Text: Julien Calligaro
Photo: Eric Déroze

Claudia Mazzocato, Palliative care Unit

Claudia Mazzocato created the first palliative care unit at Lausanne University Hospital (CHUV). Now she is head physician.

"Some doctors say that, to do this job, you can’t be afraid of death. I think they’re wrong.” Claudia Mazzocato is serene, but not without emotion, when she talks about her job. As physician at the Palliative Care Service at the CHUV, lead by Professor Gian Domenico Borasio, she has her work cut out for her. Both at the clinic and in her research, the doctor is confronted with death on a daily basis. She chose that path early in her professional career.

During her post-grad year, Claudia Mazzocato noticed that her patients who were at the end of their life were in pain, and often alone. That was when she knew what her speciality would be. With a certain degree of apprehension, she left for three years to work at the Geneva University Hospitals, the only institution in Switzerland with a palliative care service at the time. “I had no idea how I would react to dealing with death,” she confesses. “After
one month in Geneva, I loved my work. I really got into it.”

Claudia Mazzocato then headed to Paris to complete her studies, spending two six-month periods in the French capital. “That’s when the CHUV administration asked me to lead a focus group to develop a palliative care service at the facility. I suggested forming a mobile team that would work with the different hospital services and go to patients’ homes.” One year later, her proposal was accepted.

The phone rings. One of her patients is on the line. “They can call me any time,” the specialist says. “Having a doctor available is essential for people suffering from a serious illness. Pain doesn’t wait.” These days, most of her time is devoted to consultations at the out-patient oncology service.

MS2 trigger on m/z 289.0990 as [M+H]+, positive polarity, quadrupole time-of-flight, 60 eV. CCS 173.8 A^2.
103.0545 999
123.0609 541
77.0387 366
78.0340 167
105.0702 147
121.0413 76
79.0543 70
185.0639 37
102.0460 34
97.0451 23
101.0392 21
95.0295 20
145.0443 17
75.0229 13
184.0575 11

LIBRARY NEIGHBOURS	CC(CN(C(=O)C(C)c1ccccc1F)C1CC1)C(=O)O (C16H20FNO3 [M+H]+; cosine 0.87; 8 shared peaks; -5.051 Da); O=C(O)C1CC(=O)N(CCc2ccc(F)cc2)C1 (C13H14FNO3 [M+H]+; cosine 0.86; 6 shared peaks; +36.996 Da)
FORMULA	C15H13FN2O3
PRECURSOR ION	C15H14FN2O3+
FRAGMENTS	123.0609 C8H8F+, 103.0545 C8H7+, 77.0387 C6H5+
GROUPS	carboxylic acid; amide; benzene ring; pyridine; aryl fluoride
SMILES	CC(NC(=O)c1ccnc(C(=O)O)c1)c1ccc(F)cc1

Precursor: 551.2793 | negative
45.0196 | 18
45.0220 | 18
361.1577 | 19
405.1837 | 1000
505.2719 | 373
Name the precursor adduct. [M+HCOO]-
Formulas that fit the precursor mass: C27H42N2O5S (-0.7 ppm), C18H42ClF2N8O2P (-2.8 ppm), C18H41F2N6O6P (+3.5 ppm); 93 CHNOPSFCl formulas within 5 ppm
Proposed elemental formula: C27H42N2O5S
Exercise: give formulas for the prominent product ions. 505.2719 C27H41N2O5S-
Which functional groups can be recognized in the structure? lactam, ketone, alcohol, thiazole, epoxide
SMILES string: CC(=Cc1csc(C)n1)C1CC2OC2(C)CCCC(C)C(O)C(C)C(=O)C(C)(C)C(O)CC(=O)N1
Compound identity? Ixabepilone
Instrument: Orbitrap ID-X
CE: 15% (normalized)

On top of her consultations at the oncology service, Claudia Mazzocato also draws up advance directives. “People at the end of their life use these ‘living wills’ to indicate any treatments they would not want, should they lack the mental capacity to take that decision when the time comes,” she explains. “They talk about themselves, their life and their values, both physical and spiritual. We develop a very strong bond. And that’s very rewarding,” she says. “Once during a patient interview, I told a man that I should be paying for the consultation, not him. Patients and their loved ones bring me so much.”

This powerful relationship and the medical challenge
are what shapes Claudia Mazzocato’s speciality. But
isn’t she afraid of the tables turning one day, i.e. being in the position of the patient? “Of course, I think about it every day. I still have fears about death. That’s also why
I do this job.”



Understanding and availability are the watchwords for efficiently meeting the needs of patients with serious illnesses. To this end, Claudia Mazzocato regularly travels with her colleagues to the different hospital wards, providing the patients with more preventive care.